Good morning! It’s Monday, November 20. Welcome to Katchup Briefing, the Korea Daily’s weekly English newsletter. Here, I will keep you informed with the latest news updates and perspectives from the Korean-American community. If you’re interested in exploring more articles and columns from previous weeks, please visit koreadailyus.com.
The Housing Authority of the City of Los Angeles (HACLA) is failing in its legal obligation to provide Korean-language services, adversely affecting many low-income Korean-American seniors with limited English proficiency who are unable to access government benefits such as rent assistance.
One affected program is Section 8, a low-income rental assistance program with a lengthy waiting period due to high demand. Many Korean-American seniors who received their Section 8 vouchers earlier have faced revocation due to their inability to understand English-only notices and failure to take necessary follow-up actions. One individual, frustrated by this language barrier, directly approached the Housing Authority requesting Korean interpretation services, only to be denied.
Federal and state civil rights laws mandate that government agencies provide translation and interpretation services to non-English speaking immigrants. Currently, Section 8 voucher forms on the Housing Authority’s website are available in Armenian and Russian, in addition to English and Spanish, but not in Korean.
There are no Korean-language services on the low-income apartment rental application site. There is no signage at the Housing Authority office for requesting a Korean interpreter, and their phone service lacks Korean language options. Even direct inquiries to staff members have resulted in the denial of Korean language assistance.
Ktown Action, a nonprofit group in LA’s Koreatown, plans to sue both the Housing Authority and the Los Angeles Housing Department for issuing English-only notices and refusing Korean interpretation requests, in violation of regulations requiring Korean-language services for immigrants with limited English proficiency.
Dae Joong Yoon, president of Ktown Action, commented, “They are obligated to provide Korean language services but show no interest and completely ignore this responsibility. Many who visit the office for Korean interpretation are turned away.” Yoon added, “Without internet access, even approved voucher holders struggle, especially with online banking requirements. Too many Korean seniors face unfair discrimination.”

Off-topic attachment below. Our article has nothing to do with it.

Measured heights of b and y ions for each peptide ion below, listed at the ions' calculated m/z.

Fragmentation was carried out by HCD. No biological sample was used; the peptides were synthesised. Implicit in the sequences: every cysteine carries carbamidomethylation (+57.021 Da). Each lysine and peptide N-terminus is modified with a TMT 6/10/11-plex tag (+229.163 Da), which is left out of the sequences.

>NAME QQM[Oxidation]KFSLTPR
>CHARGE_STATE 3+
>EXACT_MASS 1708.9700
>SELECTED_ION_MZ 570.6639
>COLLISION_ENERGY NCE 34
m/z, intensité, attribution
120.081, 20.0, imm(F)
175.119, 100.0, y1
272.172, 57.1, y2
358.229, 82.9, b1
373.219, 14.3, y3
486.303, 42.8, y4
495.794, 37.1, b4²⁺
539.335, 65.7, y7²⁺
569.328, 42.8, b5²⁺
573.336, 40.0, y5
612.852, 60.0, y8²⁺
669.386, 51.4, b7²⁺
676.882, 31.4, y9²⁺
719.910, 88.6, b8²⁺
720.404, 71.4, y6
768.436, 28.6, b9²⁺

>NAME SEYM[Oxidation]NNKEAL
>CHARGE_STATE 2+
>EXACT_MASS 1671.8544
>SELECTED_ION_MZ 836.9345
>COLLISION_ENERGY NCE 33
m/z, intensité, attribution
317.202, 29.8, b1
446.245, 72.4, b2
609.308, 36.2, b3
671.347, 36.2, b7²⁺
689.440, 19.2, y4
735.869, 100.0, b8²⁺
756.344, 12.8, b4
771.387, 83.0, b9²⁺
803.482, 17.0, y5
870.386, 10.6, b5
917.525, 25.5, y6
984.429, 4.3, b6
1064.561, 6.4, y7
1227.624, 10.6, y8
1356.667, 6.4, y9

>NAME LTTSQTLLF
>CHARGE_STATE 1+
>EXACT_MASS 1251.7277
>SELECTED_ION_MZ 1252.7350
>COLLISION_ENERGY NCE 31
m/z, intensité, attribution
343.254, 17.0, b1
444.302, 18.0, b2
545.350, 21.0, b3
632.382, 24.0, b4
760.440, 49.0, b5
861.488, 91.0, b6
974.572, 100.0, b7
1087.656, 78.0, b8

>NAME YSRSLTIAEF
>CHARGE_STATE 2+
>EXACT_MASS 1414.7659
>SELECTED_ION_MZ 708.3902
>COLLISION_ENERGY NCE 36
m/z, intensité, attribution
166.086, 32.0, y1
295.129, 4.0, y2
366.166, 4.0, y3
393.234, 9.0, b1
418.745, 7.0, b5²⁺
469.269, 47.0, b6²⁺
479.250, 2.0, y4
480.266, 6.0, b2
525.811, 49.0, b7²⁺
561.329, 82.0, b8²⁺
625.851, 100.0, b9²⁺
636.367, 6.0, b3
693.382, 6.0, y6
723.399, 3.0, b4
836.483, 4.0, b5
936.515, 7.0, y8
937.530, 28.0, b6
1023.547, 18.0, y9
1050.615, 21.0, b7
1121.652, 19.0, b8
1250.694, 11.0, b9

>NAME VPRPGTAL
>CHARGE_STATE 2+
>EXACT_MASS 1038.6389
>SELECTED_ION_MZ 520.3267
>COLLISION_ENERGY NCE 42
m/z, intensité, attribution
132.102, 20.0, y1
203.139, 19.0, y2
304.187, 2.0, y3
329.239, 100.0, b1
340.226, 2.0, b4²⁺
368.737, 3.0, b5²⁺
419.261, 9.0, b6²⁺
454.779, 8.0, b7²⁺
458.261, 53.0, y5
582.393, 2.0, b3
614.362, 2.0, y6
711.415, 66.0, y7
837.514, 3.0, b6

Ktown Action attended a Housing Authority meeting on October 24, demanding Korean language notices for Section 8 voucher applicants and highlighting the cancellation of vouchers due to a lack of Korean language support. More than 20 Korean-American seniors testified about their experiences and other Korean-language violations, requesting support.
However, three weeks later, no Korean-language services sign appeared at the Housing Authority office, nor was there any Korean-language information on the website. The city’s Housing Department, responsible for a new rent-assistance program for low-income tenants, also fails to provide Korean interpretation for inquiries, causing significant inconvenience to Korean-American seniors.
Yoon said, “The official stance of the Housing Authority and the City of Los Angeles is to assist in over 50 languages, including Korean, but many Korean community members are denied Korean assistance. We aim to uphold the language rights of Korean immigrants, long ignored, and ensure fair and correct government service provision to all residents.”
Joann Lee, directing attorney for the Legal Aid Foundation of Los Angeles, will handle the case. Lee previously won a lawsuit against the California Labor Department’s Employment Development Department, leading to expanded bilingual services, including Korean. Following this, the department has significantly improved its Korean-language assistance for unemployment or disability benefits.
LA’s Korean-American population exceeds 100,000, nearly 3% of the city’s population and one of its largest minority communities. The lack of legally mandated Korean-language services from city government agencies is a significant oversight.
The city government must provide convenient administrative services to its citizens, a crucial aspect in a multiracial community like Los Angeles. Mayor Karen Bass, while focusing on homelessness, should also ensure that the city’s services for minorities, including language support, are adequately addressed.
By Mooyoung Lee firstname.lastname@example.org